2013 confirmed as Australia's hottest year on record

Australia smashed its previous annual heat record in 2013, with a summer heatwave and spring hot spell among the outstanding periods of unusual warmth.

The Bureau of Meteorology on Friday confirmed that last year was the hottest nationwide in more than a century of standardised records, with mean temperatures 1.2 degrees above the 1961-90 average.

The 12 months easily eclipsed the previous annual record set in 2005, when mean temperatures were 1.03 degrees above average.

Every state and the Northern Territory recorded at least their fourth warmest year by mean temperatures, underscoring the breadth of 2013's unusual heat. 

By maximums, all but Victoria and Tasmania recorded their hottest years, with nationwide maximums a full 1.45 degrees above the long-term average, shattering the previous record anomaly of 1.21 degrees set in 2002.

Among the cities, Sydney posted daily maximums averaging 23.7 degrees in 2013, well above the previous high in more than 150 years of records, of 23.4 degrees set in both 2004 and 2005, said Blair Trewin, a senior climatologist at the Bureau of Meteorology. 

Australia's heat in 2013: no region below average. Souce: BoM

Minimum temperatures were the third-highest, at 15.1 degrees, a shade below the 15.2 degrees set in 2007 and 2009.

Melbourne posted its third hottest year, also based on records going back to the 1850s, with maximums averaging 21.5 degrees, shy of 2007's record of 21.8 degrees. The city's minimums averaged 12.2 degrees, second only to 2007's 12.5 degrees.

'Unprecedented year'

David Karoly, a climate scientist at the University of Melbourne, said 2013 was "an unprecedented year" for Australia not least because it came in a period without an El Nino weather pattern over the Pacific. The so-called El Nino-Southern Oscillation - which typically warms up eastern Australia in particular - remained in neutral through the year, and continues to do so.

‘‘These record high temperatures for Australia in 2013 cannot be explained by natural variability alone," Professor Karoly said. "This event could not have happened without increasing greenhouse gases, without climate change."

A heatwave in early January, when the national average maximum temperatures reached 40.3 degrees on January 7, set the country up for a hot year. January was Australia's hottest month on record and December 2012-February 2013 was the hottest summer.

This January has also started with a blast of heat over inland regions, with Moomba in South Australia recording 49.3 degrees on Thursday, while Birdsville in Queenland clocked up 48.6 degrees.

Neutral conditions

Unusually warm waters around Australia helped keep temperatures well above average in 2013, while many parts of the country recorded their mildest winters on record.Climate experts say another intense El Nino year, such as in 1998, could challenge even 2013's newly set temperature highs.Australia's warmth during 2013 extended into spring, with September setting records as the most exceptionally hot month on record. Average maximum temperatures were 3.41 degrees above the long-run average, with South Australia's 5.39 degrees above the norm – a record for any state or territory in any month.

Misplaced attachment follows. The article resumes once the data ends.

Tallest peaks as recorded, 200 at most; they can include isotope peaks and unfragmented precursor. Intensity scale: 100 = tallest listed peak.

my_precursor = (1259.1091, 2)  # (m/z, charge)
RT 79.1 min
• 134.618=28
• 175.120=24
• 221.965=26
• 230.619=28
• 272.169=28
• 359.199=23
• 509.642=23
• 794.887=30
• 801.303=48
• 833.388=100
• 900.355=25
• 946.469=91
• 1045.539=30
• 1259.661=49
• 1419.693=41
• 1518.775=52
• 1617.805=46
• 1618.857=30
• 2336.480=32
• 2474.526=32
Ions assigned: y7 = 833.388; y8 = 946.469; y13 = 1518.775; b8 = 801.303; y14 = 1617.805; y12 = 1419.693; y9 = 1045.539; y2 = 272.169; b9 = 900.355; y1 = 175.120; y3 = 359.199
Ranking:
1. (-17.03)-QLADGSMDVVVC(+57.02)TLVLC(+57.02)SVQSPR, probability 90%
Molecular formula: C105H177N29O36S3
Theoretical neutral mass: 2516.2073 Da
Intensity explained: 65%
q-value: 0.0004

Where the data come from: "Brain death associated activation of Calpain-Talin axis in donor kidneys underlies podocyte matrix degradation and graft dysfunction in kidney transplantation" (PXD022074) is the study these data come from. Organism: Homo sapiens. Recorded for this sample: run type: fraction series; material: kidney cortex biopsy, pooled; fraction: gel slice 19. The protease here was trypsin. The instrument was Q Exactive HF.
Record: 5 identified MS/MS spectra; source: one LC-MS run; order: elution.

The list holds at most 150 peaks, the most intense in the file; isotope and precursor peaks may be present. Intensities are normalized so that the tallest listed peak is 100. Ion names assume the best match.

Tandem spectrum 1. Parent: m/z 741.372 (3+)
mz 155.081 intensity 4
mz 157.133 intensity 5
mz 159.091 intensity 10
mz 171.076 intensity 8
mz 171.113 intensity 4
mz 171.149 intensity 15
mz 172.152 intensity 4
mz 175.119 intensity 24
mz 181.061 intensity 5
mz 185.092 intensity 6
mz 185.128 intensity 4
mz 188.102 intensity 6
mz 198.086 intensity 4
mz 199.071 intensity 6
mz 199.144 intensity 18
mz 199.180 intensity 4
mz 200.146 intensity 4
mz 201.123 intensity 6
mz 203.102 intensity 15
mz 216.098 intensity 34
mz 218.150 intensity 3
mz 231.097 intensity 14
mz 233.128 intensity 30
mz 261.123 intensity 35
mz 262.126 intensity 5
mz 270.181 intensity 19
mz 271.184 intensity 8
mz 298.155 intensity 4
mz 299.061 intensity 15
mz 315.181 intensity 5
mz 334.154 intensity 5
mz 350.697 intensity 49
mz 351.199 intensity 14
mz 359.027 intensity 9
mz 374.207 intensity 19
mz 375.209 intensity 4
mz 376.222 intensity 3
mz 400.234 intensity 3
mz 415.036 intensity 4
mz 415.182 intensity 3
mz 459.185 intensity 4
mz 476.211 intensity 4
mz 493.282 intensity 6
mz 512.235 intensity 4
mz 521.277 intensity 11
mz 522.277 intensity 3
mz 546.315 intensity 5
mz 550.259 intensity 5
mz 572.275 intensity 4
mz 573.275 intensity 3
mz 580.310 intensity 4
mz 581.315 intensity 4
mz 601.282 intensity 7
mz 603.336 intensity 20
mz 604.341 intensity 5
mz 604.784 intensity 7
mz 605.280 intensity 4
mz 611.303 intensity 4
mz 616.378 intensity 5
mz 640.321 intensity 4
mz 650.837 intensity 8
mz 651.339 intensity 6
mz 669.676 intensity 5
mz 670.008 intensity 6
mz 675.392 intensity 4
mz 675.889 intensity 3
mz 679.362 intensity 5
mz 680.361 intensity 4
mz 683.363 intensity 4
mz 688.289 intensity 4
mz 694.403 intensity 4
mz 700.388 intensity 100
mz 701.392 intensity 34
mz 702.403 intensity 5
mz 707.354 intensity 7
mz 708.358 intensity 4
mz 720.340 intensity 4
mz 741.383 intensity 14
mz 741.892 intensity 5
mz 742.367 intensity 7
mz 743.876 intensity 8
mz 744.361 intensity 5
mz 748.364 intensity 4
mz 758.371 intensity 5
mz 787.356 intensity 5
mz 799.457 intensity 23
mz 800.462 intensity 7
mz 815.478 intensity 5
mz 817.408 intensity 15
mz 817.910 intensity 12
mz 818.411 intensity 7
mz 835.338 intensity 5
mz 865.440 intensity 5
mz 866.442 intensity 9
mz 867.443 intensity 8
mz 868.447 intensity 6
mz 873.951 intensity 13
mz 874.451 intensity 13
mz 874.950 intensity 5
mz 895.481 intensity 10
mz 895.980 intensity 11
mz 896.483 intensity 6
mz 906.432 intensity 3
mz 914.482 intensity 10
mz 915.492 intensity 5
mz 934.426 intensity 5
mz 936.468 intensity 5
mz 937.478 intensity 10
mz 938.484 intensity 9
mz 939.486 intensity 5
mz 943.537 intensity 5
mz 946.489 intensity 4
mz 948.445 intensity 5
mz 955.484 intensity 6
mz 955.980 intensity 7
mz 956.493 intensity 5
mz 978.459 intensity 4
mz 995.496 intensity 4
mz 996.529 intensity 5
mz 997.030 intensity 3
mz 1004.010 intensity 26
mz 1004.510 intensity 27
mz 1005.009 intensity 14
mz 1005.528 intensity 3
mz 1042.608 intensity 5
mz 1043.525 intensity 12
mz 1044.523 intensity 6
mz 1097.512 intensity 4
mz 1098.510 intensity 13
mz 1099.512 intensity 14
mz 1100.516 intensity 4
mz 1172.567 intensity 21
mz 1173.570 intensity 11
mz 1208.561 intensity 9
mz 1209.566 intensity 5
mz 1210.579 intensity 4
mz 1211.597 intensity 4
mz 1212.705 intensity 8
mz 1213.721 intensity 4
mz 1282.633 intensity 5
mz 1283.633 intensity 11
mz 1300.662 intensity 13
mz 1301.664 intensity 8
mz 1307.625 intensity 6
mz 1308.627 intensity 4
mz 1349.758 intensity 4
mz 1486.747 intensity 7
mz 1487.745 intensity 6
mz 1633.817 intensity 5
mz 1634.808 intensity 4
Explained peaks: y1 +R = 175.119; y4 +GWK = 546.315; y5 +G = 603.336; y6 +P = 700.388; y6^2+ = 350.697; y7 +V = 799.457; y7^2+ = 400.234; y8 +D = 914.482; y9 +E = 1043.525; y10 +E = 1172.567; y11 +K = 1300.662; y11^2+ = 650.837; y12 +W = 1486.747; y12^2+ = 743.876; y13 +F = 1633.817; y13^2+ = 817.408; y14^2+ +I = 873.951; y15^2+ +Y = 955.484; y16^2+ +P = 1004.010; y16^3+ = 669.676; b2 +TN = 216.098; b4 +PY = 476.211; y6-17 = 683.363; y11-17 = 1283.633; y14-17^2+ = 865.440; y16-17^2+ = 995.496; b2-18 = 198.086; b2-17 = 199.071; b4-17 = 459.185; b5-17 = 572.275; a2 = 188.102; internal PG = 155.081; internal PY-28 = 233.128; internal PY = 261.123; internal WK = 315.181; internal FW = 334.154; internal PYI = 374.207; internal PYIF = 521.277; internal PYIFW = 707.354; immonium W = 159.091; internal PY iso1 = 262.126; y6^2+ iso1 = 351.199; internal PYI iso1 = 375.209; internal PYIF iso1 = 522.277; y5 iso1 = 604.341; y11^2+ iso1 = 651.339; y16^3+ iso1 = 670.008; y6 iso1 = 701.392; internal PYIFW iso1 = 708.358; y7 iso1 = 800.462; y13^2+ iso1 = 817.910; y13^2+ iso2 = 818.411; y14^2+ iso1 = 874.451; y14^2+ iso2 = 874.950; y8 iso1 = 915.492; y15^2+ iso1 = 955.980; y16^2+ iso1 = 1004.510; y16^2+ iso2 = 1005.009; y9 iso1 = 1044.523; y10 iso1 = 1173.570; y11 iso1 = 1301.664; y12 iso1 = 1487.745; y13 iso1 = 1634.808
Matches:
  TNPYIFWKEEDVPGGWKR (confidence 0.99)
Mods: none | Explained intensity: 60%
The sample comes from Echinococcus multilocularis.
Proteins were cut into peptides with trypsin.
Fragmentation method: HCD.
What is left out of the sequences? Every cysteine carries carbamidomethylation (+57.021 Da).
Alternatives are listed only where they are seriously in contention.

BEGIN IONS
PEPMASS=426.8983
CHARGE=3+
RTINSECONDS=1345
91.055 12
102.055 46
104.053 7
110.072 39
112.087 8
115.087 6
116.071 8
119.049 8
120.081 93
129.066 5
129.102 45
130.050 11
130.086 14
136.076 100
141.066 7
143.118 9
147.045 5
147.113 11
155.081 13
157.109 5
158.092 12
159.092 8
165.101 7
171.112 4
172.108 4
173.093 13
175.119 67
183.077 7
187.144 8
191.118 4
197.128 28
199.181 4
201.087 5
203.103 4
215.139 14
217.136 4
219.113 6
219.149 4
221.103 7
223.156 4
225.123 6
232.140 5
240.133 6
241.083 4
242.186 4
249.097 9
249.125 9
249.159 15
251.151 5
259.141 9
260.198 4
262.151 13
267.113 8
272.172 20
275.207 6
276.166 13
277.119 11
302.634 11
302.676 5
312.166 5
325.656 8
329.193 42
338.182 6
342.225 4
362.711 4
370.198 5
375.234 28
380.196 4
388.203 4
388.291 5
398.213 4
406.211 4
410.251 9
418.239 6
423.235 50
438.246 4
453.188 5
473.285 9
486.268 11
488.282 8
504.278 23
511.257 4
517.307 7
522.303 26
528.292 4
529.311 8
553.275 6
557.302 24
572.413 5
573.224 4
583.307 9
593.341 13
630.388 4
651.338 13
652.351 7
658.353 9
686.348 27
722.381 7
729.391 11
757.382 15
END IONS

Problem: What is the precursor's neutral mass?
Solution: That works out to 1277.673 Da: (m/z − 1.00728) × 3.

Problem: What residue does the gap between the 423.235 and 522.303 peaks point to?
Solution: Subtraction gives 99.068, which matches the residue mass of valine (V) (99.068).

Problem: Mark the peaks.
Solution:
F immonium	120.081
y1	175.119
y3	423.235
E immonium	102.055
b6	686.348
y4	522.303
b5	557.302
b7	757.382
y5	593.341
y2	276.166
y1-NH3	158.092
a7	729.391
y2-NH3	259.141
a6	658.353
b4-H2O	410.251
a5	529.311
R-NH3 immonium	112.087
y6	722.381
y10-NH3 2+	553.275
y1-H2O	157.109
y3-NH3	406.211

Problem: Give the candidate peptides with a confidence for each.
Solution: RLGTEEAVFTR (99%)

The heat was accompanied by early season bushfires, particularly around Sydney in October, and extensive drought across much of Queensland.

Rainfall nationally averaged 428 millimetres, about 37 millimetres below average, for the year.

Capitals, states, world

Aside from Sydney and Melbourne, most other state capitals also had notably hot years.

Canberra and Hobart posted their second warmest years. Perth had its third-warmest year by maximum temperatures, while Darwin and Adelaide had their third-equal warmest. Brisbane, in the midst of a very warm period to start 2014, lagged in 2013 with only its ninth warmest year.

Among the states, NSW had its warmest year, with maximums 1.76 degrees above the long-term average, beating the 1.63 degree anomaly set in 2002, said the bureau's Dr Trewin. By mean temperature, the state was the second warmest on record, behind 2009.

For Victoria, maximum temperatures were 1.3 degrees above normal, placing it third-warmest on records behind the 1.42 degree anomaly set in 2007. Both mean and minimums were also third-highest for the state.

South Australia was exceptional in a remarkable year, with the state setting its highest maximum, mean and minimum temperatures, the bureau said.

Globally, 2013 was the sixth hottest year in records dating back to 1880. No year since 1985 has recorded a below-average global mean temperature reading, and nine of the 10 warmest years have occurred in the past 12 years, the Bureau of Meteorology said.

The bureau also noted that only one year in the last decade was cooler than average, when a strong La Nina weather pattern over the Pacific kept temperatures low in 2011. The average for each of the rolling 10-year periods from 1995-2004 to 2004-2013 have been among the top 10 records, it said.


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